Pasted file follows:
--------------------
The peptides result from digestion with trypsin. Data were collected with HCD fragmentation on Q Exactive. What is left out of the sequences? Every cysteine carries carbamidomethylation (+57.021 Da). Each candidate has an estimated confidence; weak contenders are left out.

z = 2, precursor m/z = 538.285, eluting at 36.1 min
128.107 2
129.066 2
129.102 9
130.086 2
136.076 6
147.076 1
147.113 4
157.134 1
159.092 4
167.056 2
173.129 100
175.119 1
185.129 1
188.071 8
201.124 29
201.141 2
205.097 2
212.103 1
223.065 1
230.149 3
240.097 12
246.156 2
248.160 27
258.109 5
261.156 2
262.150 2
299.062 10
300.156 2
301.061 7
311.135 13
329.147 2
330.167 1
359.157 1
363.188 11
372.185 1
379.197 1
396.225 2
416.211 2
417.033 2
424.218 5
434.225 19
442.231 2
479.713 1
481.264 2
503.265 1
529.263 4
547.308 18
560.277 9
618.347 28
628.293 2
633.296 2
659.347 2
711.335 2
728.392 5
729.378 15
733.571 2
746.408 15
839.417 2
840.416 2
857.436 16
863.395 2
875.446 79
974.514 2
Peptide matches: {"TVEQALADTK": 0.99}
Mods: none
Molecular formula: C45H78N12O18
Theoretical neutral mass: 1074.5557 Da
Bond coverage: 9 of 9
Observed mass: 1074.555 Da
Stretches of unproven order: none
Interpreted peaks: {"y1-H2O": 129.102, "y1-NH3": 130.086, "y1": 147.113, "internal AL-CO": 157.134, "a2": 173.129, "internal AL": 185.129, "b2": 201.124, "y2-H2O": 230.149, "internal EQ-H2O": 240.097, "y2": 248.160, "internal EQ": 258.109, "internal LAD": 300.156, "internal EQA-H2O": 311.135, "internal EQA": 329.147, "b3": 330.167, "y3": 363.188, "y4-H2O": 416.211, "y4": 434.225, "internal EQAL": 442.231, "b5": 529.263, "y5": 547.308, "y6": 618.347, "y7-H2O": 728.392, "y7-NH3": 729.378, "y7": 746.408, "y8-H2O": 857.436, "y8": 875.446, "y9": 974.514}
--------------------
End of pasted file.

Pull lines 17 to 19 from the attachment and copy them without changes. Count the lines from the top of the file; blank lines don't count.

201.124 29
201.141 2
205.097 2